• The exteriors of the hospital were filmed at the Workers' Compensation Board building (now the WorkSafeBC building) in Richmond, British Columbia.[6]
  • In the episode Seizure Day, Dr. Abelson is reading a book entitled "Make Him Want you with Witchery, Love Potions, Charms and Spells" by Barlow Straker. Mr. Barlow and Mr. Straker are two characters in Stephen King's Salem's Lot.
  • In the episode Butterfingers, the baseball player's name is Earl Candleton. Candleton was the name of one of the stops on Blaine the Mono's route in Stephen King's novel, The Dark Tower III: The Waste Lands.
  • The skylines depicted in some episodes are almost entirely made up of actual buildings in Lewiston, Maine where the series takes place, only the geography has changed.
  • The altered geography aside, evidence from the show places the fictional hospital in downtown Lewiston, Maine in the area of Canal St., less than a mile from Lewiston's largest hospital, Central Maine Medical Center.
  • The mounted policeman who gets knocked down by a blinding light in "Seizure Day" is named Saul, and his partner is Muldoon. This is a reference to The Illuminatus! Trilogy, which features two policemen named Barney Muldoon and Saul Goodman.


External links


Up to date as of January 14, 2010

From Wikiquote

Kingdom Hospital, a (2004 Stephen King miniseries), is about a Maine hospital with an colorful but mostly professional staff who find themselves confronted with supernatural phenomena, including the spirits of a small girl and a vicious boy, and an anteater-like creature that roams the corridors. It is based on the Danish miniseries Riget written by Niels Vørsel and Lars von Trier, the latter of whom also worked on Kingdom Hospital.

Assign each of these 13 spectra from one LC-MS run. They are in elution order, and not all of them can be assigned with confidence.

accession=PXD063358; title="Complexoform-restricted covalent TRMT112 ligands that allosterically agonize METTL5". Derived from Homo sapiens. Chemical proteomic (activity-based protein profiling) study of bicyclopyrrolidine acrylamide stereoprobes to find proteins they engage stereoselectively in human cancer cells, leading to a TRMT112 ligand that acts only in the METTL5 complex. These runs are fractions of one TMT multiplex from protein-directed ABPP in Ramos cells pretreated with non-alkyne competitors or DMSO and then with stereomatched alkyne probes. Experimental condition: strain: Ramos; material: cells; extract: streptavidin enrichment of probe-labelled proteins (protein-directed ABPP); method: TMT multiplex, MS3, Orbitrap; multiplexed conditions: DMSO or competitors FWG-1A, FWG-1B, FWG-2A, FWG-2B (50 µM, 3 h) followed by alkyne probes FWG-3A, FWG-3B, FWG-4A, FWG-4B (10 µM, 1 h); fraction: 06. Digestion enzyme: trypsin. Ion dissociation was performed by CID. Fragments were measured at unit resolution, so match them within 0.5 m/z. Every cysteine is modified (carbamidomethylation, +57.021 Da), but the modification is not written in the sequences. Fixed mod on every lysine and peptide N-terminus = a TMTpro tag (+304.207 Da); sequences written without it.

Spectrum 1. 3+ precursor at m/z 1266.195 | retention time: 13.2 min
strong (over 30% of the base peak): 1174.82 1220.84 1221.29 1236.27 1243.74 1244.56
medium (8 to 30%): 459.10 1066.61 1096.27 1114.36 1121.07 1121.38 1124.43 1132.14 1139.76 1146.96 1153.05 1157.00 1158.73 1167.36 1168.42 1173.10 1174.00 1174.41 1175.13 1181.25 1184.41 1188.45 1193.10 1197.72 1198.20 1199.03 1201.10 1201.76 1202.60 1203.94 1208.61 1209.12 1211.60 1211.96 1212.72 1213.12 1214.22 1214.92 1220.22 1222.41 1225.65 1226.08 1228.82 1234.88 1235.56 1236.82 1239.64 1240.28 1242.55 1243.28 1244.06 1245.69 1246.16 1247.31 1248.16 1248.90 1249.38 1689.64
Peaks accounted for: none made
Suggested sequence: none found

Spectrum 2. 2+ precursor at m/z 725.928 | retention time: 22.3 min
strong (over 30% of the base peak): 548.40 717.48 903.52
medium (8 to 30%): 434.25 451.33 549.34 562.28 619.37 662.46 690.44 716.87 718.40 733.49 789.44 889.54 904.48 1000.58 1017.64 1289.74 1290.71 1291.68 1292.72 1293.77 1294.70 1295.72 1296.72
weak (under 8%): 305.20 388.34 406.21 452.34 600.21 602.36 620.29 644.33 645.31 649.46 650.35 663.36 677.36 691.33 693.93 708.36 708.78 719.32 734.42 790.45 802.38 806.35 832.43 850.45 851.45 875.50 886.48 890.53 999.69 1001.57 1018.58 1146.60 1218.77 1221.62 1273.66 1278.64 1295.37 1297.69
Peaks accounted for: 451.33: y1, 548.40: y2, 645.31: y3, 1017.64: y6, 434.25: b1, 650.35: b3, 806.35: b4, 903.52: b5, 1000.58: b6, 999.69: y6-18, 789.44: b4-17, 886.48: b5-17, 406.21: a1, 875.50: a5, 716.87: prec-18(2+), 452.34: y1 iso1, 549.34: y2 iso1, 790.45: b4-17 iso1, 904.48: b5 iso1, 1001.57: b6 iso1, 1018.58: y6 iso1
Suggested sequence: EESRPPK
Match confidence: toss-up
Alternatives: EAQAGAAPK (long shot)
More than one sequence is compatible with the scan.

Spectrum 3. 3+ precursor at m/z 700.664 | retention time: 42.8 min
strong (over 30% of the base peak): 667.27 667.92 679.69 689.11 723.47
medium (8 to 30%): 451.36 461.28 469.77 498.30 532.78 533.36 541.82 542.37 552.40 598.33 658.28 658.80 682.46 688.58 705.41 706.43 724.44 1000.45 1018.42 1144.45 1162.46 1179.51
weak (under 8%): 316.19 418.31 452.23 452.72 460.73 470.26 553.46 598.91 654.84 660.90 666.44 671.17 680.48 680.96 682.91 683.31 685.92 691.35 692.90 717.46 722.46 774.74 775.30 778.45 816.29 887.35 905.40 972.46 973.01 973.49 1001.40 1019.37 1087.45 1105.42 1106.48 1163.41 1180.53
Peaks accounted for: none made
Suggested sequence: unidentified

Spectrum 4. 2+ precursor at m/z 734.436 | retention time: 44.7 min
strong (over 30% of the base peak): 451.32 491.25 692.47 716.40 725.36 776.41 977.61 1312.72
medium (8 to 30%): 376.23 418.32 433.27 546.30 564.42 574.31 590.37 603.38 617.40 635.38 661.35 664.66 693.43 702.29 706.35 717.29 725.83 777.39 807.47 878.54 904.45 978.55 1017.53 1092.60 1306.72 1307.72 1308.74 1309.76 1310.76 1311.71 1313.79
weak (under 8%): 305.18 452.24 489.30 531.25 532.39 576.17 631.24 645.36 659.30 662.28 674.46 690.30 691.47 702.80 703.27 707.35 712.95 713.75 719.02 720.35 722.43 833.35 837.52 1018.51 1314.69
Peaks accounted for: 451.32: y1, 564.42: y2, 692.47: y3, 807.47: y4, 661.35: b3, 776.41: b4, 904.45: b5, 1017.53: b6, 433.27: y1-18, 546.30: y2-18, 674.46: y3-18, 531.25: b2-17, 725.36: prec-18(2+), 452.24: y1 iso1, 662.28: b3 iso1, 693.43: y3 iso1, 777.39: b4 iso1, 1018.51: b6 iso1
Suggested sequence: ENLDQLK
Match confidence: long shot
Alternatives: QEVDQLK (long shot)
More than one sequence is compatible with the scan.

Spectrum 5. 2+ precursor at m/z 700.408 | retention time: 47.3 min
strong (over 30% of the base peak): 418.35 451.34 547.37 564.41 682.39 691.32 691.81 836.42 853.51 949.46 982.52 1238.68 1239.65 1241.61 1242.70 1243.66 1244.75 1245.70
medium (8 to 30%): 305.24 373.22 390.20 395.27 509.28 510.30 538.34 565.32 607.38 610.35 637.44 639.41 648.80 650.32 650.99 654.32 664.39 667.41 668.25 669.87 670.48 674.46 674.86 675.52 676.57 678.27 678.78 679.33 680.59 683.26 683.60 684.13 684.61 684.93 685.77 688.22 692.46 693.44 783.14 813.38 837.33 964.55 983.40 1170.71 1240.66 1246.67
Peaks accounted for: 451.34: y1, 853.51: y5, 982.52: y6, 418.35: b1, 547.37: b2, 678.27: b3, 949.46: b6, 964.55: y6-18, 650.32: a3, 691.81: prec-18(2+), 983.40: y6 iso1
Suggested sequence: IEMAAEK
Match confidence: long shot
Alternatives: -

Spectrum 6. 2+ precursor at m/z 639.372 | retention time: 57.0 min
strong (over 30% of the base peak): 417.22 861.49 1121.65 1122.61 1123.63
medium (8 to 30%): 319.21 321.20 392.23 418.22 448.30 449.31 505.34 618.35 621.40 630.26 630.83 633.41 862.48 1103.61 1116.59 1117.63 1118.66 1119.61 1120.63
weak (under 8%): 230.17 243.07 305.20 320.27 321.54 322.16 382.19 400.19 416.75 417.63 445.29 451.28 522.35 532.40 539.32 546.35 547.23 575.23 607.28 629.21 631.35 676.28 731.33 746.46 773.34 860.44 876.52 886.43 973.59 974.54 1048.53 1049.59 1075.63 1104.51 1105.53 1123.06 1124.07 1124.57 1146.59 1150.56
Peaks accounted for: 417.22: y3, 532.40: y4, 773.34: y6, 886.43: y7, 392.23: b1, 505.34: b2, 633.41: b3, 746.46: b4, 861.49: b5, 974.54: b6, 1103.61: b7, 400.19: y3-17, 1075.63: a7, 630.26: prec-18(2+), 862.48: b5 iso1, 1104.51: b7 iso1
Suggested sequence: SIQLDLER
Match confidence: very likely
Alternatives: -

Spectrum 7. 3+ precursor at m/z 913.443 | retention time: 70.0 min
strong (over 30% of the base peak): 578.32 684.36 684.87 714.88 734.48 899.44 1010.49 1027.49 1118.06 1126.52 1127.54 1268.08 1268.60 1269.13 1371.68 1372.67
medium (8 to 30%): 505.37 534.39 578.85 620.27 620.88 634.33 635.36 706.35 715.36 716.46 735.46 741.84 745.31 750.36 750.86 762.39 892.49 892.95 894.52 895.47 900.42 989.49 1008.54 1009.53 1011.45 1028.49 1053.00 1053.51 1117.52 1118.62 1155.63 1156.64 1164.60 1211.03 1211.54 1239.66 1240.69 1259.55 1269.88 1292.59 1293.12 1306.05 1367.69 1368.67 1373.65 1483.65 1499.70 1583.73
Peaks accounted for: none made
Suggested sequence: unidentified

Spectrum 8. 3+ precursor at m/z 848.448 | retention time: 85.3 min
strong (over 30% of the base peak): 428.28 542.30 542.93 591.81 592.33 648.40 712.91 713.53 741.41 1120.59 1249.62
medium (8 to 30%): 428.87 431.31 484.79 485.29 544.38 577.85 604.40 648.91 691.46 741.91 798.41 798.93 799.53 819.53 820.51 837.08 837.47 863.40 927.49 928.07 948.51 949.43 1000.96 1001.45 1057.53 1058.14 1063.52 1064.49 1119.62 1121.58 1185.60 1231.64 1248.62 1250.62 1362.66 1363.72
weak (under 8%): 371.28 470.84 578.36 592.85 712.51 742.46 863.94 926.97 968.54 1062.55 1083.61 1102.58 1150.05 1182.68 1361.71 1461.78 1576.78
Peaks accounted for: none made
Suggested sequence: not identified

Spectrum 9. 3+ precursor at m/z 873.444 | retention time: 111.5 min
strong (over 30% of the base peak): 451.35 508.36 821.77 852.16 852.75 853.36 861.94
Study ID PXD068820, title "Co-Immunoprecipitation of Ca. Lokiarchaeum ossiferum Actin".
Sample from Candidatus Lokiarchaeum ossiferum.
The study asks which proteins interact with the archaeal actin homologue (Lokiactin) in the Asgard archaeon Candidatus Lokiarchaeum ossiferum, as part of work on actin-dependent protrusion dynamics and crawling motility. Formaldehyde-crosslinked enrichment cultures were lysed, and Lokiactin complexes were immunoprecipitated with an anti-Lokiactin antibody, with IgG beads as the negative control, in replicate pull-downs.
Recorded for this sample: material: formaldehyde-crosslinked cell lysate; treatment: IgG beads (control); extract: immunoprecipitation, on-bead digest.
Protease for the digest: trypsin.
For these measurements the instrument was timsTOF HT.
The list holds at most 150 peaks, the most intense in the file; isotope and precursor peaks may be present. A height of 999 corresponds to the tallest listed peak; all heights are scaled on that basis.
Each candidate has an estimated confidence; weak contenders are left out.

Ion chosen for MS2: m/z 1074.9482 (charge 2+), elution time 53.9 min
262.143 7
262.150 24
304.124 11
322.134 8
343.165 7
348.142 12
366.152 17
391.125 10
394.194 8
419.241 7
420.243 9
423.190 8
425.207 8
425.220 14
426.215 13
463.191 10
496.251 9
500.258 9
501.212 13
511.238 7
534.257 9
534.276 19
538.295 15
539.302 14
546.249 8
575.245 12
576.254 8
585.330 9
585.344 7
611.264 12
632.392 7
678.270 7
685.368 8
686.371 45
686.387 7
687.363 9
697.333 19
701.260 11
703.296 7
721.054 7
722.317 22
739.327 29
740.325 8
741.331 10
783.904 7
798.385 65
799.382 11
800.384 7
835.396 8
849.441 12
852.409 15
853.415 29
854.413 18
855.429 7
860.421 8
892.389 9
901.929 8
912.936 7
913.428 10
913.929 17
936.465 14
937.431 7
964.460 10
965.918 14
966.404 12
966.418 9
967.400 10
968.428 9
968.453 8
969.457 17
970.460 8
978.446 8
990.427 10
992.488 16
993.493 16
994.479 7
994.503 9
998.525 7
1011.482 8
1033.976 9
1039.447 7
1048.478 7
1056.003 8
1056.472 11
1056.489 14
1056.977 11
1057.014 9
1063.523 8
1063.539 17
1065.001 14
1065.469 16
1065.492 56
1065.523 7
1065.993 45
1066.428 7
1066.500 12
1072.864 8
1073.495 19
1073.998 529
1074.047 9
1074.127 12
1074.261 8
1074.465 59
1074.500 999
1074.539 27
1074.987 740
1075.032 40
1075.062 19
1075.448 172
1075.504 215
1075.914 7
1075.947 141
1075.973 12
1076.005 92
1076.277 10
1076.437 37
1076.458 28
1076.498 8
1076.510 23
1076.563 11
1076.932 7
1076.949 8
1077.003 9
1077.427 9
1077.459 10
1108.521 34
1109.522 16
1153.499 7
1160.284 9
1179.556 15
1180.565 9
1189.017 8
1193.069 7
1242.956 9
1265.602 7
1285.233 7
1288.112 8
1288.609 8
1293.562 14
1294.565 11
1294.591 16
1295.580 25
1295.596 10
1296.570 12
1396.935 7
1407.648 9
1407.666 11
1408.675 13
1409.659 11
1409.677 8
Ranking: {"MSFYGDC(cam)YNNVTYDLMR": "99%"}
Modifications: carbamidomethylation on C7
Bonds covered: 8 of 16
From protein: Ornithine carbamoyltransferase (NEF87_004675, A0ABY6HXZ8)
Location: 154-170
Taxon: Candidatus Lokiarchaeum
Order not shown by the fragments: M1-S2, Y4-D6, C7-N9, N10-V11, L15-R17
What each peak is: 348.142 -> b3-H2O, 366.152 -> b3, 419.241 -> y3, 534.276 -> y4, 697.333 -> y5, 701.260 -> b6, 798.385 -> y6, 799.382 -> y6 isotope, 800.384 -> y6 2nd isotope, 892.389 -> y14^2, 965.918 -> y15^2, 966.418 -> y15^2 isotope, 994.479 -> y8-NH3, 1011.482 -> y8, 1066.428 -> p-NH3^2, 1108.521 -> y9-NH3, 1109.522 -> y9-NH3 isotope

Thy Kingdom Come

Crow: You look pretty tasty.
Peter Rickman: Get away from me.
Crow: I think I'll start with your eyes.

Antubis: You're a real mess, my friend. I mean, you're seriously racked up.
Peter: Please...
Antubis: Save your strength. That'd be my advice. You'll need it.

Death's Kingdom

Lenny: Let the lamp affix its beam. The only emperor is the Emperor of Ice Cream!

Paul: Popsicle or fudgesicle?

Goodbye Kiss

Peter: You saved my life.
Antubis: I did more than that. I saved the quality of your life.

Mary: My name is Mary.
Peter: Why do you look so sad?
Mary: I lost my dolly.
Peter: Is that all?
Mary: I'm afraid.
Peter: Who are you afraid of, Honey?
Mary: (Sees Paul appear) Of him! Of him! (Paul grabs her.)
Peter: Leave her alone!